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Rediff.com  » News » I want to put India on the global health care map, says Tina Ambani

I want to put India on the global health care map, says Tina Ambani

February 05, 2010 21:58 IST

"I want to put India on the global health care map. My team and I want to be a very well established medical facility where people can come from abroad and Indians don't need to go abroad for. I want to make sure that the treatment we have to offer is given to people of every economic strata. That is my wish for this hospital," says Tina Ambani, chairperson of the multi-specialty Kokilaben Dhirubhai Ambani Hospital and Research Center in Mumbai that completed one year in operation on January 26.

The project came to Tina Ambani by chance. Even before she knew it, her husband Anil Ambani, chairman of the Reliance Anil Dhirubhai Ambani Group, had decided to ask her to take it up. "For me it was like a birthday gift. I remember him telling me that he had this for me and actually signed the MoU on my mother-in-law's birthday which also falls in the same month," she said.

The corporate-housewife and former Bollywood star with no knowledge of medicine or how to set up a hospital was handed the challenge in 2005. Anil Ambani told her that he would find her one person to help--after that she was on her own. "The biggest challenge was when Anil gave me the project and said now on this is your baby. We began with a team of four and built a whole professional, passionate, dedicated team for this hospital."

The 750-bed hospital--300 beds have opened thus far--has a large lobby designed in the look and feel of a hotel reception area. 'It doesn't smell like a hospital. The idea is not to make patients and visitors feel they are in a hospital," says a member of the staff.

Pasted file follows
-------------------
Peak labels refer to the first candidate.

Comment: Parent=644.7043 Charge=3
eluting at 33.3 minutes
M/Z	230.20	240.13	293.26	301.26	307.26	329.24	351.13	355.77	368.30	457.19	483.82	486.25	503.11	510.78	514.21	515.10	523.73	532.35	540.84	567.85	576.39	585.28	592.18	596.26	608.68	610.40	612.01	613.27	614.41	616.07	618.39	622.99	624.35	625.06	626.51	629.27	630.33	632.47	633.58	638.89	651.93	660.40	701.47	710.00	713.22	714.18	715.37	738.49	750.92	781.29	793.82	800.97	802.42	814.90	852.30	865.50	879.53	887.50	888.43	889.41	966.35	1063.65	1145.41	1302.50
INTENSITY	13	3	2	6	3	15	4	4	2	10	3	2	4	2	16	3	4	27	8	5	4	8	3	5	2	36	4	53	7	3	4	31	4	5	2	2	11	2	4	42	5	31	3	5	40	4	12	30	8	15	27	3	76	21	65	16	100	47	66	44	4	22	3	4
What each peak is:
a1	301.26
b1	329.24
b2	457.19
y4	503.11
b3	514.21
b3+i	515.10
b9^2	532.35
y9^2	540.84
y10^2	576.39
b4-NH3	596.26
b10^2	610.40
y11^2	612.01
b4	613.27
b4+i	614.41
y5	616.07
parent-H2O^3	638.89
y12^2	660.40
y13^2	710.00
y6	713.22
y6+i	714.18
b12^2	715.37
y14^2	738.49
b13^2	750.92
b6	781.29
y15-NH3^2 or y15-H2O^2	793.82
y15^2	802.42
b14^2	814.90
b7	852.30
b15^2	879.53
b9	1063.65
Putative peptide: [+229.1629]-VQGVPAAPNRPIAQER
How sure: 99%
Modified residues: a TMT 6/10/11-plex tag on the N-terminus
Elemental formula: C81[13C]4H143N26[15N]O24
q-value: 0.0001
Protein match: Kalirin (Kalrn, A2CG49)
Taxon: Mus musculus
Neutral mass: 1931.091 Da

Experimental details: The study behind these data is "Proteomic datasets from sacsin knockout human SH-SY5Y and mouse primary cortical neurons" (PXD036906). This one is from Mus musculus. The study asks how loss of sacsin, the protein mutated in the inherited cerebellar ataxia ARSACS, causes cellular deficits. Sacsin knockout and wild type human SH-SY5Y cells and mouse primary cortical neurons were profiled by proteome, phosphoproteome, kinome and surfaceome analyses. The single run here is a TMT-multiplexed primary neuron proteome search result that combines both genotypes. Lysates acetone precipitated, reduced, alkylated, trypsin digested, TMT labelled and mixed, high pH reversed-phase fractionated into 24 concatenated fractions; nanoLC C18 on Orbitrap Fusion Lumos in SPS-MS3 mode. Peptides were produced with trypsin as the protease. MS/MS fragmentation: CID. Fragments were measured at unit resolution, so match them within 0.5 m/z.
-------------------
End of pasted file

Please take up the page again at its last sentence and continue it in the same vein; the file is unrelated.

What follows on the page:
Meeting rediff.com in the conference room adjoining her office at the hospital, Tina Ambani explains that the hospital has been set-up to meet American Medical Standards; whether the ratio of patients to nurses, qualification of the doctors or acquiring equipment, space etc. "I wanted to make sure that I am at international standards and at the end of the day I feel good about what we've done."

Once the core professional team was constituted, Ambani said she sat at every meeting and worked on the planning for two-and-a-half years, visiting hospitals in the US, Europe and China to compile a format befitting India's environment and culture. Once the construction began, she traveled from her home in Cuffe Parade, south Mumbai, to Andheri at the other end of the city every day for three years–looking at the progress of construction, interacting with experts like the team from England on the stacking of the hospital.

The hospital staff point to its full time specialist system and the pool of medical talent from across the globe as what sets them apart from other city hospitals. "Getting the full-time model of doctors was difficult. There is a lot of expertise available but getting good expertise is rare," says Dr Mohit Bhatt, head of the neurology department, "We had to get doctors who were very good at their job, worked as a team, were in the age group of 35 to 45--experienced enough, but had enough youth left in them to do exciting things," he continues.

Thirty to 40 per cent of the doctors at the hospital have returned to India after having worked abroad, 30 to 40 per cent are from outside Mumbai and 30 per cent are from the city, adds Bhatt.